In our news wrap Friday, Immigration and Customs Enforcement has stopped force-feeding two asylum seekers at an El Paso detention center who had been on a hunger strike. Also, the top Pentagon official says the U.S. will not abandon the fight against ISIS, despite plans to leave Syria. In Germany, acting Defense Secretary Patrick Shanahan said the U.S. will “continue to support” the coalition.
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And in the day's other news, stocks surged on hopes for an end to the U.S.-Chinese trade war. The U.S. trade representative, Robert Lighthizer, reported making headway at talks that wrapped up in Beijing today.
The news sent the Dow Jones industrial average up nearly 444 points, to close at 25883. The Nasdaq rose 45 points, and the S&P 500 added almost 30.
The U.S. Immigration and Customs Enforcement agency, or ICE, has stopped force-feeding a group of detainees in El Paso, Texas. The men, from India, have been on a hunger strike while seeking asylum. Federal judges initially approved the feeding, but, on Wednesday, one of the judges ordered a halt for two of the men.
The top man at the Pentagon says that the U.S. will not abandon the fight against Islamic State forces, despite withdrawing from Syria. Acting Defense Secretary Patrick Shanahan spoke in Germany today. He said the U.S. will keep up its counterterrorism capabilities and recruit an even stronger coalition.
We will continue to support our local partners' ability to stand up to the remnants of ISIS. There is no one-size-fits-all approach to permanently defeating ISIS' influence across the globe. Our coalition is addressing the threat in each region and what is required from us to meet those threats.
We will have a report on the collapse of the Islamic State's caliphate later in the program.
Venezuela's President Nicolas Maduro says his government has held secret talks with the U.S., even as Washington seeks his ouster. He made the claim to the Associated Press in Caracas, and said he is willing to meet with President Trump.
Nicolas Maduro (through translator):
I can tell you that we have had two meetings already with Mr. Elliott Abrams, the U.S. special envoy to Venezuela, in New York. Our chancellor has met twice with Elliott Abrams. I invited Elliott Abrams to come to Venezuela, in private, in public, or in secret. Or if he wants to meet, let him say when, how, where, and I will be there.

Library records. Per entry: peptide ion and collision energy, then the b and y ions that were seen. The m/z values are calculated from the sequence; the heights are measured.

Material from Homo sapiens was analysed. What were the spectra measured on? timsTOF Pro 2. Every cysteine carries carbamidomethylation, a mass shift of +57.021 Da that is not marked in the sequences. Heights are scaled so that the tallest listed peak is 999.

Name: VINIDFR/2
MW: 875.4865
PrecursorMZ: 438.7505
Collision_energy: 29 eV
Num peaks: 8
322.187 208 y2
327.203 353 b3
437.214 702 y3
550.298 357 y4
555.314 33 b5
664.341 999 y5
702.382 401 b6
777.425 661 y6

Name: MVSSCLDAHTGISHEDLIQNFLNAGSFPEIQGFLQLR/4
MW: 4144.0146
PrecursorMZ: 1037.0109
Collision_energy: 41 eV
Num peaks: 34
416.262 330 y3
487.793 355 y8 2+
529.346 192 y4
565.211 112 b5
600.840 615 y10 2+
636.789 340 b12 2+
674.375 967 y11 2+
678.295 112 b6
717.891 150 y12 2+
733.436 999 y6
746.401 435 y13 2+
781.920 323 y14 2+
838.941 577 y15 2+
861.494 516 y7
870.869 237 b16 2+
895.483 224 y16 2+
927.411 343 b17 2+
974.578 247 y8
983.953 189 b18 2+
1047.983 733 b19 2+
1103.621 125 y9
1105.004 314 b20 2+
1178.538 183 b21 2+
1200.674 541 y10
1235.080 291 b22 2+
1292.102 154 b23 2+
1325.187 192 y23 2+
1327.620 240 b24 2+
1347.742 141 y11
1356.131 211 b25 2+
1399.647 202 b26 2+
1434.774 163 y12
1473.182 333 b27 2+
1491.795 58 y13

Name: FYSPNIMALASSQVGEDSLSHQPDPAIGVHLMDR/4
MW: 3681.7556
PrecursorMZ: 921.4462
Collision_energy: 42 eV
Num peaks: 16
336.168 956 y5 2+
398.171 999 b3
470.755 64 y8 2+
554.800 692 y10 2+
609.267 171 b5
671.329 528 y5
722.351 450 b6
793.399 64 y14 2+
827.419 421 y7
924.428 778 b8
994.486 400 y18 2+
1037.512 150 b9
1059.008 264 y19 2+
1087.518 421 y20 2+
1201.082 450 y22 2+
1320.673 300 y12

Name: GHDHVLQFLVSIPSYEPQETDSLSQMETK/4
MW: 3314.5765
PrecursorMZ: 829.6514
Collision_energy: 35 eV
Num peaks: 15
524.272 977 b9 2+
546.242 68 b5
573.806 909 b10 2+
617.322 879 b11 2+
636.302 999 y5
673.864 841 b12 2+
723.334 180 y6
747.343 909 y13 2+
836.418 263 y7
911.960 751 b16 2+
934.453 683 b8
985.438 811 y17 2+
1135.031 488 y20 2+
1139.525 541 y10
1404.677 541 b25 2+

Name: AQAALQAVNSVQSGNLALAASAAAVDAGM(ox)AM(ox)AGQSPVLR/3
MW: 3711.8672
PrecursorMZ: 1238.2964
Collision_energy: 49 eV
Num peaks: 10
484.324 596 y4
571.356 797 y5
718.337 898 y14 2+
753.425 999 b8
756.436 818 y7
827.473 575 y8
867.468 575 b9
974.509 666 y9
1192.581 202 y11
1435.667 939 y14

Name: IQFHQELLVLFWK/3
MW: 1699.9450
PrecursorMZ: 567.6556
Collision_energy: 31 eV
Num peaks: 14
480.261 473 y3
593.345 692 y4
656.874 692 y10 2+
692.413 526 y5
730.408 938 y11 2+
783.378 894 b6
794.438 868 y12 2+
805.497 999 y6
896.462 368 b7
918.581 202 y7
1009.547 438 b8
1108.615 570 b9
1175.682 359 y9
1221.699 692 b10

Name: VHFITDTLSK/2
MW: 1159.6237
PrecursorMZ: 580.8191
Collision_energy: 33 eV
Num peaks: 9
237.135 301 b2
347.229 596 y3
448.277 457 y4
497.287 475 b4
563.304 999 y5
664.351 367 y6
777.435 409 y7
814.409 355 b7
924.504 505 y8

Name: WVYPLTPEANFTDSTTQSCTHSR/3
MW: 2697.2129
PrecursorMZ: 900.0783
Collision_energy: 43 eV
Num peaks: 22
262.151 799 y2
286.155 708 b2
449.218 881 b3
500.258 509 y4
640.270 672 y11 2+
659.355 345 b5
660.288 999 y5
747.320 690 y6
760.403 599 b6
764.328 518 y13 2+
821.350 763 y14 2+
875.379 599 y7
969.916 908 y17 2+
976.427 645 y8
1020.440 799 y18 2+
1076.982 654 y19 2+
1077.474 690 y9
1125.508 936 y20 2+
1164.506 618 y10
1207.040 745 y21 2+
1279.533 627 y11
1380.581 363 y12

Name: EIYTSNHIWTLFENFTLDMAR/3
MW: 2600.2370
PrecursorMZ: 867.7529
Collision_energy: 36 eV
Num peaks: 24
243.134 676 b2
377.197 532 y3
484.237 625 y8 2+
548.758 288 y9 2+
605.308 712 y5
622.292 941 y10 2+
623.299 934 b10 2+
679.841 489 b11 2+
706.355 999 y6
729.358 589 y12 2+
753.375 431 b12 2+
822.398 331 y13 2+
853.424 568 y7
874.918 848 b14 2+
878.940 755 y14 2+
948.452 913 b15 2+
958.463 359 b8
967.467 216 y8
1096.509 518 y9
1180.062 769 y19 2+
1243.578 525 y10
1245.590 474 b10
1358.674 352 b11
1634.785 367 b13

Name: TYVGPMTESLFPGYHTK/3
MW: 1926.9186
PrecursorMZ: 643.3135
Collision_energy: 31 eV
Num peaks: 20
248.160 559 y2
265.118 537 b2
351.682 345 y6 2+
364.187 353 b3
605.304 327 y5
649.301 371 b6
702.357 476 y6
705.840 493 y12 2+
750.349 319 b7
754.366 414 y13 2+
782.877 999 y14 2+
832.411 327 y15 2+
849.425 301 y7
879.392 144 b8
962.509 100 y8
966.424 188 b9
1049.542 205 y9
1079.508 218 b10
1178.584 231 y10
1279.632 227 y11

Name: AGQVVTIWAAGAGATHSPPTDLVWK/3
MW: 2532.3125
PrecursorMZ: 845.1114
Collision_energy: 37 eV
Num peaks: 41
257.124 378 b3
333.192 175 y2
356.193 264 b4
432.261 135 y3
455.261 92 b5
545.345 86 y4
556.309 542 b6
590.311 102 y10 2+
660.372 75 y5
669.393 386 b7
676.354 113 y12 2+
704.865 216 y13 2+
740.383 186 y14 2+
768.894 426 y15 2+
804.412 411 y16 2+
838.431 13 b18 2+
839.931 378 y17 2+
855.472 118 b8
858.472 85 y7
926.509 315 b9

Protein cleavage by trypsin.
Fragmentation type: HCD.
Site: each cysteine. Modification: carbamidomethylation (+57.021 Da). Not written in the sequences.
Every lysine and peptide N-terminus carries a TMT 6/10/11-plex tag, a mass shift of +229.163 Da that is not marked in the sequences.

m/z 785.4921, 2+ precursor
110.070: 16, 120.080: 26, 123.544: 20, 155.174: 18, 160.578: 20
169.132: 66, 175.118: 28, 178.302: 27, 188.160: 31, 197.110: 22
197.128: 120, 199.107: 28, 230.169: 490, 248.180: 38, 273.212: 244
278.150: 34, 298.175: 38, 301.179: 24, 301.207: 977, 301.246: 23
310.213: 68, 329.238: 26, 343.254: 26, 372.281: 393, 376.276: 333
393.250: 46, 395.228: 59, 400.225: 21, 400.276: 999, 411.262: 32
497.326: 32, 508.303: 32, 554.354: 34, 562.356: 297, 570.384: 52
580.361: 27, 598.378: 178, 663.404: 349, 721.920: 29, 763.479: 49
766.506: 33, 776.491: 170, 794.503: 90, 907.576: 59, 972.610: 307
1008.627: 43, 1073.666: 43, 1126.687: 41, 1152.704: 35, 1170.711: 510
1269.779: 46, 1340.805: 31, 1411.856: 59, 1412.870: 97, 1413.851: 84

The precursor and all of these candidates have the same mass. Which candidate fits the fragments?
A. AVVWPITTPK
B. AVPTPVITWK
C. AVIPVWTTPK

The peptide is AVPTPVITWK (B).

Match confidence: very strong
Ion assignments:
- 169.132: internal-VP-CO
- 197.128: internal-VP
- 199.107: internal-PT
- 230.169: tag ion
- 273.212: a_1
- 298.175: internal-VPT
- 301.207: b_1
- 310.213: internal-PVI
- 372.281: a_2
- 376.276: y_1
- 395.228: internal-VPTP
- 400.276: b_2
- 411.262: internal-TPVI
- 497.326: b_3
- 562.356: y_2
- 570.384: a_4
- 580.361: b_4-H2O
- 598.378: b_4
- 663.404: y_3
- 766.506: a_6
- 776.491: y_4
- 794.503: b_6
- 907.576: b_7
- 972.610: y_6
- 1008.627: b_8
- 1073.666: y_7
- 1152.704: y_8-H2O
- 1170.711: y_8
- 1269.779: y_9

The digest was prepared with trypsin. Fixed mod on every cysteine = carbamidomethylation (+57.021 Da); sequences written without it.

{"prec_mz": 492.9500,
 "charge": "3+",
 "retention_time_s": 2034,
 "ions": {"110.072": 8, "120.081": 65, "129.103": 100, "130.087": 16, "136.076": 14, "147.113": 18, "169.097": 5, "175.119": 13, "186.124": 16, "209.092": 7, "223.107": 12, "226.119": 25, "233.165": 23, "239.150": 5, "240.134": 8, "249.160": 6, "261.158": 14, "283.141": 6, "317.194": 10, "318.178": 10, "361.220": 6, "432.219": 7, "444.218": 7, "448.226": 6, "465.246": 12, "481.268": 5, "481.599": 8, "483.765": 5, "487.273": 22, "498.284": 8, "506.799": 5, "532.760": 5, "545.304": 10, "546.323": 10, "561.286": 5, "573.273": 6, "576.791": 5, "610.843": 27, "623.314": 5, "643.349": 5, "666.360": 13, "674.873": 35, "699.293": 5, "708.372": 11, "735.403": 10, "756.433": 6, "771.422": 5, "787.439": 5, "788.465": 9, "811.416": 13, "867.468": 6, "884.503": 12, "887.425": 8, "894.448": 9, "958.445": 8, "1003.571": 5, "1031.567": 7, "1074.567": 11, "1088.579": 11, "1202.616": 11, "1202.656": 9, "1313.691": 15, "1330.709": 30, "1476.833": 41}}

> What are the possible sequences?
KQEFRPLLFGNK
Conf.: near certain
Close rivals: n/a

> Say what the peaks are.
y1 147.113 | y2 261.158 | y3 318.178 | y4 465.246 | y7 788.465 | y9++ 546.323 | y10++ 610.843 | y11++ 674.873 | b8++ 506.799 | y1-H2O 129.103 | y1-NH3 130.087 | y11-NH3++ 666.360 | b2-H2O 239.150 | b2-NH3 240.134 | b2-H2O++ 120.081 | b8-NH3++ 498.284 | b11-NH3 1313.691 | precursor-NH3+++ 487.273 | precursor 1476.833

The U.S. has publicly recognized opposition leader Juan Guaido as Venezuela's rightful leader.
Back in this country, the U.S. Supreme Court will hear arguments about including a citizenship question on the 2020 census. The court today scheduled the case for late April. The Commerce Department wants to add the citizenship question for the first time since 1950. Opponents say that it would cause undercounts of Hispanics.
Justice Ruth Bader Ginsburg returned to work at the high court today. She had been working from home since having lung cancer surgery in December. Ginsburg turns 86 in March.
Former Massachusetts Governor William Weld is the first Republican to move toward challenging President Trump in 2020. He announced an exploratory committee today in New Hampshire, and he accused Mr. Trump of promoting himself over the good of the nation. Weld ran for vice president as a libertarian in 2016.
There is a new turn in the Jussie Smollett case. The black, openly gay actor says that he was assaulted in Chicago last month. He said that two men shouted racial, homophobic slurs and tied a rope around his neck.
Today, Chicago police said that they have arrested two black suspects from Nigeria, one of whom worked on the "Empire" TV drama that features Smollett.
And the National Football League today settled collusion lawsuits by Colin Kaepernick and Eric Reid. They say they were blacklisted for kneeling during the national anthem to protest police brutality. Kaepernick has not played since 2016. Reid missed three games last season. No details of the settlement were released.